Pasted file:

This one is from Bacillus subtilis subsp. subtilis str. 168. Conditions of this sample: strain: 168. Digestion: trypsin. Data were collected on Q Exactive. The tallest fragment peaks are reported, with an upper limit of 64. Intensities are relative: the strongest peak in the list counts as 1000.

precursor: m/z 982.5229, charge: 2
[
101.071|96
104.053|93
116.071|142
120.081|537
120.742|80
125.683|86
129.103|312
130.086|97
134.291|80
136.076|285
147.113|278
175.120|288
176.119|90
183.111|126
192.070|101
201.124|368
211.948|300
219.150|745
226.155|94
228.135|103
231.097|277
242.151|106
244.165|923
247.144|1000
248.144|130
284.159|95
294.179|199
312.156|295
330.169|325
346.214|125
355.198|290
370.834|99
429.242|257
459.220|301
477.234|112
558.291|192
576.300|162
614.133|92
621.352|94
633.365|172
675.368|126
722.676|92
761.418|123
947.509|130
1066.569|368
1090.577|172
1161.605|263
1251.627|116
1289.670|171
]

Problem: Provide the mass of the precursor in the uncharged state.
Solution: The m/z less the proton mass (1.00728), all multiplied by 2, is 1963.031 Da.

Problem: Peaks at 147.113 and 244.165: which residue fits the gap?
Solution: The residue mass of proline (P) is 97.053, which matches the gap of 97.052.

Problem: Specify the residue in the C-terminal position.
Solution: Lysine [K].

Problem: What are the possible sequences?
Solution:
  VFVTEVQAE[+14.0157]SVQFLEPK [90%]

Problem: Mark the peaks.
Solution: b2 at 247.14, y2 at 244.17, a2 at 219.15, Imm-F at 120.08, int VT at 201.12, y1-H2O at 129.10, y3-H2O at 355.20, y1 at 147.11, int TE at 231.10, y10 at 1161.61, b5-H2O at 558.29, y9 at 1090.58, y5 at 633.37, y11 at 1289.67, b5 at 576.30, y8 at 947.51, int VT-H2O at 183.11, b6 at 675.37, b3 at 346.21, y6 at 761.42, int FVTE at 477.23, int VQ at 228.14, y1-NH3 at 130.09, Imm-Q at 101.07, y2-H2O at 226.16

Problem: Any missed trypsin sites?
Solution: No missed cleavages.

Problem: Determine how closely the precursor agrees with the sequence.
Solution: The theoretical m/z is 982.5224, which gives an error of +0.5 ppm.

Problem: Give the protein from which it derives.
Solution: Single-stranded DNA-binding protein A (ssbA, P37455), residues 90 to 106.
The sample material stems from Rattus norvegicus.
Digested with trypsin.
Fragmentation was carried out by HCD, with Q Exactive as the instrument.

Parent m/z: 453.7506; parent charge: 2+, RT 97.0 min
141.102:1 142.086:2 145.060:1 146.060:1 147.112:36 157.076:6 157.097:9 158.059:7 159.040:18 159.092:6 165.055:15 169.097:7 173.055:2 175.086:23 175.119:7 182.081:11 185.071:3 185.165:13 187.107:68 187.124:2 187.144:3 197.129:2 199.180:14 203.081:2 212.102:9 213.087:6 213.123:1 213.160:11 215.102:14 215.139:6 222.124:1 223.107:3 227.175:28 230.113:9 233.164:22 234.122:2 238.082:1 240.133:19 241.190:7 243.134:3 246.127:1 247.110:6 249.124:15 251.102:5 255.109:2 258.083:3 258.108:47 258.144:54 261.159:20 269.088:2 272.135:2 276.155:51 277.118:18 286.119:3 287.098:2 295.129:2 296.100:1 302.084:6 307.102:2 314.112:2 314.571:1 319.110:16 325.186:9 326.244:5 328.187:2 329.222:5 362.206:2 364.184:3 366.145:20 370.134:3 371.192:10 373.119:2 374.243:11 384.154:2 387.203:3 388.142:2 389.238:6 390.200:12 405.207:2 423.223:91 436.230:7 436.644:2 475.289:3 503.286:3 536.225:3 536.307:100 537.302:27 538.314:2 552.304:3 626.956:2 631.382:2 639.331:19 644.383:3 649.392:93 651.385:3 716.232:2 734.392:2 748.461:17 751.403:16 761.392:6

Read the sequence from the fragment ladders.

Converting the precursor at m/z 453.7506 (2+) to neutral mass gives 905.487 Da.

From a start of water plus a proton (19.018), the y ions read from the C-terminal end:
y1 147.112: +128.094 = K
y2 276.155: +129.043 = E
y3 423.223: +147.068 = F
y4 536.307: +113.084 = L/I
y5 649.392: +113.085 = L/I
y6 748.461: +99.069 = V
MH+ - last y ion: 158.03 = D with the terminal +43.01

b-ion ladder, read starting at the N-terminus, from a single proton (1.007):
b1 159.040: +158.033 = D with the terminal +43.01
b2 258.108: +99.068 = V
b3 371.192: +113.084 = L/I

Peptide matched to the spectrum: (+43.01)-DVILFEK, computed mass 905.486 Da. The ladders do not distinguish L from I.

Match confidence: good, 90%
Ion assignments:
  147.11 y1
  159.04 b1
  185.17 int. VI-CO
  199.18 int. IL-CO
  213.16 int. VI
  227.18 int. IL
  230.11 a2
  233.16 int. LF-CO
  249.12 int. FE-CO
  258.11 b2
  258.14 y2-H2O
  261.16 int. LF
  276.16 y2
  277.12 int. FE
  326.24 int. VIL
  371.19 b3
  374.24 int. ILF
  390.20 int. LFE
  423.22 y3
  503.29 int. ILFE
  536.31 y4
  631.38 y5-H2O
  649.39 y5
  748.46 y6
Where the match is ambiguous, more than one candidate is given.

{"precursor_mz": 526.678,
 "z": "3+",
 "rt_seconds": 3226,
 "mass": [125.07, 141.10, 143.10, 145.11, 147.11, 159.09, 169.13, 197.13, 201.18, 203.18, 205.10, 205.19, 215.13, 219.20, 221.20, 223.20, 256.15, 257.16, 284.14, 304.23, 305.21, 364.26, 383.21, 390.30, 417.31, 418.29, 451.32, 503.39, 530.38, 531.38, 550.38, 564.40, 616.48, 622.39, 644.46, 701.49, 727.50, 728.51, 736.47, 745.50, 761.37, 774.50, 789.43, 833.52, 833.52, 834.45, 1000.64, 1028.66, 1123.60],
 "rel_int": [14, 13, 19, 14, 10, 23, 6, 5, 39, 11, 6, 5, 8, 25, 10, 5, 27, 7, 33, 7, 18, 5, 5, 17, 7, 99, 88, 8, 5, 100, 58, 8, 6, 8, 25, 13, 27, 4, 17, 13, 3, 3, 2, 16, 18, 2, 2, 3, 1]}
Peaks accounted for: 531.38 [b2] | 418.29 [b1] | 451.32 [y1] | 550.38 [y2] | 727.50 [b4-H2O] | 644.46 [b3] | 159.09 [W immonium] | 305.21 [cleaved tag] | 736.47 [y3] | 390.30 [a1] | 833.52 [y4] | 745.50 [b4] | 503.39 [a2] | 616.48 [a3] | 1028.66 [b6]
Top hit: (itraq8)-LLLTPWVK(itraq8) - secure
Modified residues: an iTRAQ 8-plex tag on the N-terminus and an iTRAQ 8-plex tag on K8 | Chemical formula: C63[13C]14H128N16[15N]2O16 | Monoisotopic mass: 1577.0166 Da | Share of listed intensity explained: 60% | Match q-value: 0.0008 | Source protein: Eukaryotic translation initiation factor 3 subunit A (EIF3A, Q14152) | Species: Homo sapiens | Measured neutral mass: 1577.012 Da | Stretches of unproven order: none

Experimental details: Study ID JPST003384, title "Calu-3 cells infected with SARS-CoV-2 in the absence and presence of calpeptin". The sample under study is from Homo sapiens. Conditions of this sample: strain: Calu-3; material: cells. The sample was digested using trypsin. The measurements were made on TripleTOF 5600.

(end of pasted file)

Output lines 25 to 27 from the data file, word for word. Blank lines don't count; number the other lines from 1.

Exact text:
242.151|106
244.165|923
247.144|1000